Mary from Massachusetts, who raised kids with her ex-wife, says that television helped her talk about tough topics. “We watched edgy shows that provoked conversation,” she says. When Mary and her teen kids watched shows like The Fosters, the conflict revealed in each episode opened the door for dialogue about the family’s own lives. “There’s so much good queer programming for kids now, and they deal with these cheesy topics and suddenly you have a tool to talk about this stuff.”
I thought about the books Sam and I carefully curated for our nursery when I was pregnant with our first. We read books about dinosaurs and books about trains, but there were also books about kids with two moms lining the shelves, books with two dads, and diverse families from many different backgrounds. Our goal was to have the language of diversity lodged in his brain before he learned to speak.
On the first weekend of June, we gathered the boys into bed for a special family story time. Sam and I took turns reading from ’Twas the Night Before Pride, which tells the story of a family getting ready to attend a Pride parade.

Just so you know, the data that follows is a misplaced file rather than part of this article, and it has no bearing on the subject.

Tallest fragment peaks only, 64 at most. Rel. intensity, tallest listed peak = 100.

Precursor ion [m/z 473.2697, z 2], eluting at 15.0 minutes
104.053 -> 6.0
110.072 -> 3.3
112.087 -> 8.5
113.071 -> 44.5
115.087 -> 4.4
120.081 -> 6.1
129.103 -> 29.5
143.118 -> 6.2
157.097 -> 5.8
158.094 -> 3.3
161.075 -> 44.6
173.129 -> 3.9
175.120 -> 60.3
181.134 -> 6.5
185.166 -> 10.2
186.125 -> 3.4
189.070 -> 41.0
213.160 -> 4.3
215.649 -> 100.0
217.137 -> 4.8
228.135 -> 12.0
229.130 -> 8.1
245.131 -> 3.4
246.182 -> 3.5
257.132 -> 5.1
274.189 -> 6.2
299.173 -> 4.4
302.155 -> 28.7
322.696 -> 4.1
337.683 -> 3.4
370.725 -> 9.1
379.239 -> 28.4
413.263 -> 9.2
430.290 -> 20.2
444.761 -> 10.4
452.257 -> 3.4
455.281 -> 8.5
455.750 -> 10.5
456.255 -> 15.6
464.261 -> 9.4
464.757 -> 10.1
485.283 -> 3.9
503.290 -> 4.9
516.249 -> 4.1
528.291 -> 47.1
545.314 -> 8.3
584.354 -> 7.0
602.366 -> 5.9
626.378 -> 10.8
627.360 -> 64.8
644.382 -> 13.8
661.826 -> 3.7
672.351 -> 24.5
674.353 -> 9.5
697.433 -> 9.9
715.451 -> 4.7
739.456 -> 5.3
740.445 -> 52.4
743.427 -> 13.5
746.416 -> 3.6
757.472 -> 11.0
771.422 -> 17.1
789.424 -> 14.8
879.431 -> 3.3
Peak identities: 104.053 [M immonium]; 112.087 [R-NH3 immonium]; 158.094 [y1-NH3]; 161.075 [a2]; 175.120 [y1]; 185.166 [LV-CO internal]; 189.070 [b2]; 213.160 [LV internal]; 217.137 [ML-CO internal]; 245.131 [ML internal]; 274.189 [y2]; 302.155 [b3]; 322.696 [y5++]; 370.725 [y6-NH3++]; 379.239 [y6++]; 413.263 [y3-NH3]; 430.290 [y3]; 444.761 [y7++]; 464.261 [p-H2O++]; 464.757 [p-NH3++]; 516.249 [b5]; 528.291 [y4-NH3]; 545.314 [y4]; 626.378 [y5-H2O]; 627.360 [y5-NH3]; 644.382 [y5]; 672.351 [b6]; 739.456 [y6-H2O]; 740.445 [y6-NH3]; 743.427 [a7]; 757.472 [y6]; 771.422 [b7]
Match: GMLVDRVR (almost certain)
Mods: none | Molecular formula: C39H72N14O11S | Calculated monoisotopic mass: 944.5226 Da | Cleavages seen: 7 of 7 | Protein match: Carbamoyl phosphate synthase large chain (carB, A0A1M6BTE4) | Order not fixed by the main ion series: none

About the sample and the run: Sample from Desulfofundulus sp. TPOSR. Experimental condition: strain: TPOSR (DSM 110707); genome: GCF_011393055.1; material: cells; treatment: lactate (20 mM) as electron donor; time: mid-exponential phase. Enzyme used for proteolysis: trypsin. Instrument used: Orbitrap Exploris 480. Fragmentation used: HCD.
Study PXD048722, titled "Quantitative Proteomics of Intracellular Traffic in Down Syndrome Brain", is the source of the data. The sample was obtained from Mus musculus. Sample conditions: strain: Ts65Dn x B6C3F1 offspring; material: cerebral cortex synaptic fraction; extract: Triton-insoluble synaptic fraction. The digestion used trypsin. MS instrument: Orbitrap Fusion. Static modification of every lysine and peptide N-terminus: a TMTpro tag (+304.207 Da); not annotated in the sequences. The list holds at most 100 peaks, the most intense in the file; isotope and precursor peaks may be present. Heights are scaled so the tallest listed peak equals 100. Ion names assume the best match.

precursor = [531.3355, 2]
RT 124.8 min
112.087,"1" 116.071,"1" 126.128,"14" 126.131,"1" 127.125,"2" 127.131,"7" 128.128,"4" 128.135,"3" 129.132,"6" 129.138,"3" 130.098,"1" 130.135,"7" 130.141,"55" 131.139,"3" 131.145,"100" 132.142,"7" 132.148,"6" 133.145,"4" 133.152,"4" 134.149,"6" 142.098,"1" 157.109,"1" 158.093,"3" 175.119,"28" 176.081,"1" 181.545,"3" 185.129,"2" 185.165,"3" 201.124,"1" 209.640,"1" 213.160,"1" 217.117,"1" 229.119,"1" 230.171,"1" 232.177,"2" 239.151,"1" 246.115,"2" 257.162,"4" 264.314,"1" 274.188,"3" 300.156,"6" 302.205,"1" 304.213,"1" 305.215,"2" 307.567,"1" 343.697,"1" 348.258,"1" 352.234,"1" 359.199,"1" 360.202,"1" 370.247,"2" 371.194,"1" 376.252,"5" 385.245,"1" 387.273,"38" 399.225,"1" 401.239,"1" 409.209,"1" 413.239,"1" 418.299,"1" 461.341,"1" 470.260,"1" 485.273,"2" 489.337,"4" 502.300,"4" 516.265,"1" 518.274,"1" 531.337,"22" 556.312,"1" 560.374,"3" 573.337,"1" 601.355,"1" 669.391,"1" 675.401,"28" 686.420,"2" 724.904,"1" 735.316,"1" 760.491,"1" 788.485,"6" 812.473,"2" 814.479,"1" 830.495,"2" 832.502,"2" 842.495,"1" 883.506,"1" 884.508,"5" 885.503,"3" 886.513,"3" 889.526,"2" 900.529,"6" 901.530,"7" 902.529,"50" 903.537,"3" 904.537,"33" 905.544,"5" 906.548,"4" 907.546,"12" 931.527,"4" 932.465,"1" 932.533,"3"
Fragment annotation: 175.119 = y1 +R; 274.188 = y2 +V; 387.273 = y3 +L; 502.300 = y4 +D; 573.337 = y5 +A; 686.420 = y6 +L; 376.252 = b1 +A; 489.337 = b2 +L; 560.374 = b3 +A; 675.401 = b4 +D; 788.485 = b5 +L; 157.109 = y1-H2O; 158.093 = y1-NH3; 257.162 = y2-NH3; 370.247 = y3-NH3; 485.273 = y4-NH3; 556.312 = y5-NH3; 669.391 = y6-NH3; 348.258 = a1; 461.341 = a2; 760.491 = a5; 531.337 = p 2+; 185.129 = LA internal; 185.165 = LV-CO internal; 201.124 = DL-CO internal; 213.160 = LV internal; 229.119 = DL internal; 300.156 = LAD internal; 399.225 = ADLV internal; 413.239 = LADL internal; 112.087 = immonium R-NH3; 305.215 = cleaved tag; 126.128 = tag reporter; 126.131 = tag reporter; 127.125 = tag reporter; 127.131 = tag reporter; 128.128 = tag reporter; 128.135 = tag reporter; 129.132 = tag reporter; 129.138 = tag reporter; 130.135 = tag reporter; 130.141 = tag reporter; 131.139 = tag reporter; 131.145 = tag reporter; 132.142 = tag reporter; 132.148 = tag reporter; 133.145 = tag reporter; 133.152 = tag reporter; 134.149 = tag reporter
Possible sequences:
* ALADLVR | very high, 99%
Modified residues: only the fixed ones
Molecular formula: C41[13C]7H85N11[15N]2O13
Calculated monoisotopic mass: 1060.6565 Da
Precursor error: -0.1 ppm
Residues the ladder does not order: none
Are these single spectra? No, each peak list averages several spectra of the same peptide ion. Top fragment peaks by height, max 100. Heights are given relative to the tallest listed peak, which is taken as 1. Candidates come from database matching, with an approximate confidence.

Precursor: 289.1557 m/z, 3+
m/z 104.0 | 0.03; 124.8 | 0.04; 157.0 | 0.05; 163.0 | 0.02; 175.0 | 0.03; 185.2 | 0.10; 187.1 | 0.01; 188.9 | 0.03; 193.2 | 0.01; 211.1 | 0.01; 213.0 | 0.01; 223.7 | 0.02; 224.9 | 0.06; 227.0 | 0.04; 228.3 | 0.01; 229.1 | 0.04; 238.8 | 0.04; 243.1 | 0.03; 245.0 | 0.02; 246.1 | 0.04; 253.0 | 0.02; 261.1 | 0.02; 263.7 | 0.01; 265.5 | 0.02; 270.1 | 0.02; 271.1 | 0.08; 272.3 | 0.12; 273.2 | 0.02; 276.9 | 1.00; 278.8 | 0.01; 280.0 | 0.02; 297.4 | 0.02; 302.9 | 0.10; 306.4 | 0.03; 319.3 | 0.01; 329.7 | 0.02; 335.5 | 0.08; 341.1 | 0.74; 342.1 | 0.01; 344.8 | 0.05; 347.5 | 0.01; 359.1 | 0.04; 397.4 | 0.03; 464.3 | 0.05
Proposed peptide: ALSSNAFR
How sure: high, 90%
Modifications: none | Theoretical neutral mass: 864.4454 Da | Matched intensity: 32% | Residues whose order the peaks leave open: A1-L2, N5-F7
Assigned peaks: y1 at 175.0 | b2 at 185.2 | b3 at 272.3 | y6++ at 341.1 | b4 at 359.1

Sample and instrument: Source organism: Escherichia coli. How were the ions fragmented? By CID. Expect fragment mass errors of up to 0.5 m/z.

Days later, after we attended a family Pride march, I scrolled through Instagram and clicked on Pride hashtags to see how other families were celebrating across the country. That’s how I found John, who lives in Maine with his husband William and their 12-year-old daughter Riley. She looked so confident holding up her homemade “I Love My Two Dads” sign, so I messaged John. I wanted to know if he talked to his daughter about discriminatory legislation.